Luke’s gospel is the only one not to specifically name Mary Magdalene as one of the women at the foot of the cross, but does include her in the list of women who went with the body of Jesus to the tomb, and who returned on the Sunday morning with the intention of embalming His body. In all cases Mary Magdalene is mentioned first, even before Christ’s own mother. It was the responsibility of the next of kin to attend to the burial needs of a deceased person. Contrary to Roman Catholic teaching there is no evidence in scripture, or contemporary literature, to suggest that Mary Magdalene was a prostitute, and Jesus did frequently, indeed almost constantly, associate with sinners, forgiving them their sins and challenging them to lead a better life, so was Jesus married to Mary Magdalene, and, if so, why has the Church spent hundreds of years trying to defame her? Many of the images I considered to go with this page had Mary in “prostitute” red, or Jesus attired in such a way that she wouldn’t have mistaken Him for the gardener.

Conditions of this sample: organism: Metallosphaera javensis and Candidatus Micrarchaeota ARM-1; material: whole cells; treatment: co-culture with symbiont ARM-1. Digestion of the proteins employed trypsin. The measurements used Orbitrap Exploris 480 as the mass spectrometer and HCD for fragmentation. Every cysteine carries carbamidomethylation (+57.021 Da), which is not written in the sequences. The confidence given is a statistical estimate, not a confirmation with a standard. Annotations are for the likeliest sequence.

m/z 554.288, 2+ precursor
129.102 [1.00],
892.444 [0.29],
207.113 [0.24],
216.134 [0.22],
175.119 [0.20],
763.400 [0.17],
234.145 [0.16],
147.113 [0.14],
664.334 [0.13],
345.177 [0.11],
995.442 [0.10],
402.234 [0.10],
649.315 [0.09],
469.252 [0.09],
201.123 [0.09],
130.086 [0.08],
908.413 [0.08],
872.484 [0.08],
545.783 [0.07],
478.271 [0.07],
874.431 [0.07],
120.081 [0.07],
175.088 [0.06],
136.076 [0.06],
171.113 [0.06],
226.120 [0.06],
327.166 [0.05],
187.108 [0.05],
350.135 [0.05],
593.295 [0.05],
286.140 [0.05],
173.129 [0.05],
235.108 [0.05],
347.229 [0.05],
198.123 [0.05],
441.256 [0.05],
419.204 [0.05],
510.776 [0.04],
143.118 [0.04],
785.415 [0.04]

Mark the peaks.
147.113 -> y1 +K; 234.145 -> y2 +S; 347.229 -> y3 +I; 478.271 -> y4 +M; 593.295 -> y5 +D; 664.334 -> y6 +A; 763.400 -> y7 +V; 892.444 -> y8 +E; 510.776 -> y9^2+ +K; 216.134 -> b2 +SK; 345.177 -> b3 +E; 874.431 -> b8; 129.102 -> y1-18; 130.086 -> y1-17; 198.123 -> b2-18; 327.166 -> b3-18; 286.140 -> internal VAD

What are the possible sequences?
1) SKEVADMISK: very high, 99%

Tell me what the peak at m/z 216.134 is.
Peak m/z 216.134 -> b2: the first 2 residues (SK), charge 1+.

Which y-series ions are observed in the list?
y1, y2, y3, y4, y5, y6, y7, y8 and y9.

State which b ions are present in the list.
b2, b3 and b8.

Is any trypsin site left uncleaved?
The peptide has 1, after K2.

To the Jews the Sabbath began at sunset on our Friday and extended to sunset on our Saturday. The first day of the week was equivalent to our Sunday. The Sabbath was a time when the people were not supposed to work, including treating a dead person, so embalming a body had to wait until after the Sabbath had ended. Hence our gospel story begins with something which many calendar makers these days like to ignore: Sunday is the first day of the week, not the last, though if we start a week on Monday the Seventh Day Adventists would be celebrating on Sunday with us. Who should arrive to treat Christ’s body but Mary Magdalene, according to other gospel writers along with other women bringing spices for the process. Seeing that the stone, which had been set to keep the tomb shut, had been removed Mary ran to Peter and “the beloved disciple”, whom most scholars believe was John, to tell them that the body had been taken away. It was still dark, so who even had the authority to move the body? In biblical times a woman’s testimony meant nothing – only a man’s testimony could be taken as evidence, so this hysterical woman tells two of the men, and they actually listened to her evidence and so ran to the tomb. Once they had seen the bandages wrapped up in the tomb, and remembered what Jesus had said about His rising from the dead, they went home, leaving Mary weeping outside the tomb. A bit of pastoral care might have been useful! Why didn’t they go and tell any of the other disciples?